Donald Kaberuka was president of the African Development Bank (AfDB) from 2005 to 2015 and, prior to that, the finance minister of Rwanda. He may have stepped back from public life, but his remains a powerful voice – one which resonates in the arena of African and global development and which continues to influence and shape the future of his beloved African continent. It turns out, though, that public service was not his first choice of career.
“Like many young boys, I wasn’t sure what I wanted to be, or even whether there were any options possible for young refugee boys,” he recalls. “Anyway, like most boys, I dreamt of being a pilot, a doctor or an engineer – the kinds of profession young teenagers idolise. Our family, like that of many Rwandans of my generation, lived for many years in refugee camps. Life was hazardous, and refugees don’t have many choices. Eventually, though, I got into school and university to study economics and ended up in the world of finance, as it was a natural progression.”
He goes on to say that he has been “privileged” in many ways. “Firstly, to be called upon to serve my country in a pivotal position of finance minister, alongside many other Rwandans who were involved in the important task of national reconstruction, and later on to serve the continent as a whole as head of its premier development bank,” he explains. “In both tasks, it was an opportunity to bring my modest contribution to bear at a significant time for Africa. Both missions were very challenging but also very exciting responsibilities, which I embraced with much fire in the belly.”
Delivering a difference
Dr Kaberuka’s career is marked out with positions of ever-increasing African focus. He started in the commodities business, including a term as chief economist of the Inter-African Coffee Organisation. And during his term as finance minister, he also was serving as governor for Rwanda for the International Monetary Fund and the World Bank, gaining a deeper understanding of how international organisations could more effectively support the development of low-income countries, especially in Africa.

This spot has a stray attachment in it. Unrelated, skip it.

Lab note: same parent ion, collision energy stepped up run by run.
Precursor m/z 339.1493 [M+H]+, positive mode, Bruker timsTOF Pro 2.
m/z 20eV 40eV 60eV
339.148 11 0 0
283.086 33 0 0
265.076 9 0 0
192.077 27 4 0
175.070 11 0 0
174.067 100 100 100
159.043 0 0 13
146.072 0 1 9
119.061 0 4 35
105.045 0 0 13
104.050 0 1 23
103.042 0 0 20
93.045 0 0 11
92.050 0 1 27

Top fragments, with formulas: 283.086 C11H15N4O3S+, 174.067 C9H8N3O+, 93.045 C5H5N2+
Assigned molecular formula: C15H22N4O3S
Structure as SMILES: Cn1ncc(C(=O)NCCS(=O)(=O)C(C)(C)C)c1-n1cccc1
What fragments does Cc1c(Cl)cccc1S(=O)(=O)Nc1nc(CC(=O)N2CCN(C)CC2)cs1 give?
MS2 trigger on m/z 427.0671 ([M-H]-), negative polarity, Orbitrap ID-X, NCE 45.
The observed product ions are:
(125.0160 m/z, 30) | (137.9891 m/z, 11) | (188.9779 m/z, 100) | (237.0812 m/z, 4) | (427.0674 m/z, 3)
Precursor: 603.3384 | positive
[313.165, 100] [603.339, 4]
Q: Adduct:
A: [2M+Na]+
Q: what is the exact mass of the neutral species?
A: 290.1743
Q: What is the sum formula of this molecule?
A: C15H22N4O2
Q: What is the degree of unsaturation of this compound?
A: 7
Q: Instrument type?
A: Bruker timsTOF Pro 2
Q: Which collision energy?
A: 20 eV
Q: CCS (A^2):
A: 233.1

He was then elected AfDB president in 2005 and re-elected in 2010. During his 10 years in office, the AfDB rose to be the number one lender to African countries, playing a major countercyclical role during the global financial crisis. His tenure coincided with a dynamic period in Africa, years of much change in African economies with their rapid growth reversing years of stagnation. The AfDB stepped up by leading from the front on infrastructure, boosting private sector lending, significantly strengthening its franchise value, tripling its capital from US$30 billion to US$100 billion, and doubling its portfolio.
He is keen to stress, though, that any impact he achieved in these positions was very much a team effort. “Impact is cumulative,” he says firmly. “Impact is not the result of one single person or one single policy. It is a combination – both cumulative and incremental – of what different people do and what different policies achieve. And so one has to be careful in terms of attribution.”
He goes on to suggest that this is true in government, the corporate world and international organisations as well. “In government, it is very much a collective responsibility: a minister is implementing cabinet decisions and must work in close tandem with his or her cabinet colleagues to implement programmes and initiatives,” he explains. “It is never a one-man show. When you are the finance minister of a country, whether rich or less well off, there are many decisions that you take that are important, but you have to work with your cabinet colleagues to see them through.”
During his decade at the AfDB, Dr Kaberuka’s tenure was marked by measures to increase the role of the private sector in Africa, as well as boosting new infrastructure across the continent to the tune of US$28 billion. No surprise, then, that he was nicknamed “Mr Infrastructure”.
He points out that in an effort to champion inclusivity and leave no-one behind, under his leadership the AfDB established a ring-fenced facility for conflict-affected countries and fragile states. To this end, he appointed an international High-Level Panel on Fragile States, led by President Ellen Johnson Sirleaf of Liberia. Dr Kaberuka, keen to ensure Africa became less dependent on the outside world, also saw the need for many resource-rich countries to use their natural resources more effectively. He put in place the African Natural Resource Center and the African Legal Support Facility to bolster African countries’ capacity to negotiate more effectively and improve governance in the extractives sectors such as oil, gas and minerals.
He says that he and his team had four main priorities. “Firstly, infrastructure – new highways, airports, IT, and so on. Secondly, economic integration and the African single market – we put a lot of emphasis on cross-border infrastructure to make sure it is easier to do business within the continent, as well as reduction of tariff and non-tariff restrictions, easier movement of people and goods, greater harmonisation and policy convergence. Thirdly, private sector development – improving the business environment and delivering better governance in general. And fourthly, providing robust support to countries emerging from conflict. Not only were these countries lagging behind but, given Africa’s balkanisation, there were often huge spillover effects on the rest of the continent. Our overarching goal was always about enabling Africa to move to higher levels of global value chains, with development driven by trade and investment and becoming progressively less reliant on external aid. In short, not simply economic growth but economic transformation.”